Cone currently is working on three CIS-related projects. She is assisting Tirman on a project that addresses mutual (and often incomplete) perceptions in the U.S.-Iran relationship. She is also working on an assessment of U.N. Resolution 1325, which calls for states to involve women in higher numbers in positions tasked with the prevention, management, and resolution of conflict. The resolution was passed in 2000, so the project is designed to assess its impact as we approach the tenth anniversary of its signing. Finally, she is working on an interdisciplinary project with members of CIS and the Department of Urban Studies and Planning that examines how individuals and institutions within cities adapt to chronic violence in their region.

Cone will continue her work with CIS next year and welcomes discussions with students and faculty who share her research interests.

MIT Scholars Offer Advice to President Obama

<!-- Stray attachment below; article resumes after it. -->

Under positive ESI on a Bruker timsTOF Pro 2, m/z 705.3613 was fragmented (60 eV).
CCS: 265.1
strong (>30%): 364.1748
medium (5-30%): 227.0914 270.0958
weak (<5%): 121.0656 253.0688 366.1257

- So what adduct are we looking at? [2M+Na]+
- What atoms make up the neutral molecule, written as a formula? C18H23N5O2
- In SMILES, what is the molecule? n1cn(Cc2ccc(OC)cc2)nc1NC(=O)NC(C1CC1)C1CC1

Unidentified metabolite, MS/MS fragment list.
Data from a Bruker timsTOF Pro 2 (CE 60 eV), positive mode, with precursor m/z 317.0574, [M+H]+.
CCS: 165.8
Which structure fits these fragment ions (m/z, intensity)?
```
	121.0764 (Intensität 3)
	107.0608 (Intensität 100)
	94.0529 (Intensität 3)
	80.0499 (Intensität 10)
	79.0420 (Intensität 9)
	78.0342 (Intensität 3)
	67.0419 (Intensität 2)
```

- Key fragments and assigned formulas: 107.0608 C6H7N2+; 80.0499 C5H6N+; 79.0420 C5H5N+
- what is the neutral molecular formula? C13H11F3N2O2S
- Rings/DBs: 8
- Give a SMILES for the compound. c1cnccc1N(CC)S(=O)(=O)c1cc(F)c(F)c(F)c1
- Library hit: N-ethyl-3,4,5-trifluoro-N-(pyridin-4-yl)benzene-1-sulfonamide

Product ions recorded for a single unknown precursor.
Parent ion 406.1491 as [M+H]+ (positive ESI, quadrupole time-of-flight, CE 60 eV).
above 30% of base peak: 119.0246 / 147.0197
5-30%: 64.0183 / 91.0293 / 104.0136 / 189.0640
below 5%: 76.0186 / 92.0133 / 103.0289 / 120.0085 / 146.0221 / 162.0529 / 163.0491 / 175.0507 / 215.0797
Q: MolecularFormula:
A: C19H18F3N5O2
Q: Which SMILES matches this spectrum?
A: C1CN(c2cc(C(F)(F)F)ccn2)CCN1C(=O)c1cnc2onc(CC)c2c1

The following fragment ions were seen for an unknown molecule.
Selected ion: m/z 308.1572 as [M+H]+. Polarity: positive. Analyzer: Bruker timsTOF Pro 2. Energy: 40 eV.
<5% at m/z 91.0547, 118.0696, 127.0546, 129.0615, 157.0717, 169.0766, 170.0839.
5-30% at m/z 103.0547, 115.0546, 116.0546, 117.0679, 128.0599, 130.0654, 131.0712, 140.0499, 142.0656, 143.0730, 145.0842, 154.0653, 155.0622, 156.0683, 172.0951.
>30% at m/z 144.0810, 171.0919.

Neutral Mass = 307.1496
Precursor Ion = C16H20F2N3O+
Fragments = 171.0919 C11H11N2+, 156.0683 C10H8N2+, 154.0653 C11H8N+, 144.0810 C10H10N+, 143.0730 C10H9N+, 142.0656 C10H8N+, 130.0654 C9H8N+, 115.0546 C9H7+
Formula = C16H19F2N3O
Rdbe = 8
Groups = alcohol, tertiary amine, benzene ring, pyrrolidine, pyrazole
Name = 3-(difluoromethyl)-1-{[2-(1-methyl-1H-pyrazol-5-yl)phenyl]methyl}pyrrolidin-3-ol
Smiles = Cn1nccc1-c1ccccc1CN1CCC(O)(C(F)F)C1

CIS scholars offer 23 fresh ideas for the 44th president

CIS scholars offer 23 fresh ideas for the 44th president.

Barack Obama has been flooded with advice on the many critical matters he must face as 44th president of the United States, as has the new Congress. To that end, scholars at MIT’s Center for International Studies (CIS) offer fresh ideas, succinctly stated, on issues ranging from security strategy to the financial crisis to human rights. The short essays are presented in an easy-toread publication and was released in January 2009.

Drawing on CIS scholars’ deep knowledge and experience, the publication contains 23 forward-thinking essays, including thoughts from Admiral William Fallon (USN-Ret.), a Robert E. Wilhelm Fellow at CIS and former head of CENTCOM; and Barry Posen, Ford International Professor of Political Science, director of the Security Studies Program at CIS, and noted expert on security policy.

Among the topics covered are:

Getting Asia Right, by Richard Samuels, Ford International Professor of Political Science, director of CIS, and one of America’s leading Japan experts;